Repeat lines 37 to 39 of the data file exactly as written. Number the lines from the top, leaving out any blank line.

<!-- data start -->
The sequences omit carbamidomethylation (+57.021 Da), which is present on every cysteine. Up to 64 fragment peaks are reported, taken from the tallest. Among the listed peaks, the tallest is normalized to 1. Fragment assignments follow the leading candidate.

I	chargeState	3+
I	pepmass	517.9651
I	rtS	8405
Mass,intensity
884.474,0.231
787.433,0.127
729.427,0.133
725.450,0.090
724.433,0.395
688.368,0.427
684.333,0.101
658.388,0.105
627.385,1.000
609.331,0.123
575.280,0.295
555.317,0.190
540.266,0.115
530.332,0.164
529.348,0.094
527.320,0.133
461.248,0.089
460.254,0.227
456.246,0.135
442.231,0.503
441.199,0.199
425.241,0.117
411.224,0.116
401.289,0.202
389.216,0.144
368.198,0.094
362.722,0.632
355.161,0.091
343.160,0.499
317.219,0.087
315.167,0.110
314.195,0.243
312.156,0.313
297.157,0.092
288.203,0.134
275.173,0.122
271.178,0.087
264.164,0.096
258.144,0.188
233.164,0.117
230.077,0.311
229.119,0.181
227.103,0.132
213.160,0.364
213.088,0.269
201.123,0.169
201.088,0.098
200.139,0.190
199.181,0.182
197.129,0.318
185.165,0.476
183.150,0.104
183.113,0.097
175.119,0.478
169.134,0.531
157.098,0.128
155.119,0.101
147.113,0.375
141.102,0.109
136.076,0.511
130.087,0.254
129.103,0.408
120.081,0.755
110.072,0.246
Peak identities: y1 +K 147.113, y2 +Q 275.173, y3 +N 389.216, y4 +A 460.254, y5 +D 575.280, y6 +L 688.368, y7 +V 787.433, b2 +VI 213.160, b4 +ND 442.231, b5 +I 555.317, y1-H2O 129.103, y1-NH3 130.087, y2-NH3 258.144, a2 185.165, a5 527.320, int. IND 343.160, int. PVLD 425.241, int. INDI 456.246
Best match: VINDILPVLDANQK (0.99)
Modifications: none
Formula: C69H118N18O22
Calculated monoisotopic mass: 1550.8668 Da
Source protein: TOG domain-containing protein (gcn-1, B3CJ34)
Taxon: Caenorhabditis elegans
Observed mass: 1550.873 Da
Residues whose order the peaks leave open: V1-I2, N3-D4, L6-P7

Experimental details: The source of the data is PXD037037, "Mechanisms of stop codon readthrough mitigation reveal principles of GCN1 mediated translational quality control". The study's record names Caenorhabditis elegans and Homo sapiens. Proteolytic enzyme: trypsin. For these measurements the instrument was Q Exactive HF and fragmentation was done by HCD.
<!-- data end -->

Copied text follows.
314.195,0.243
312.156,0.313
297.157,0.092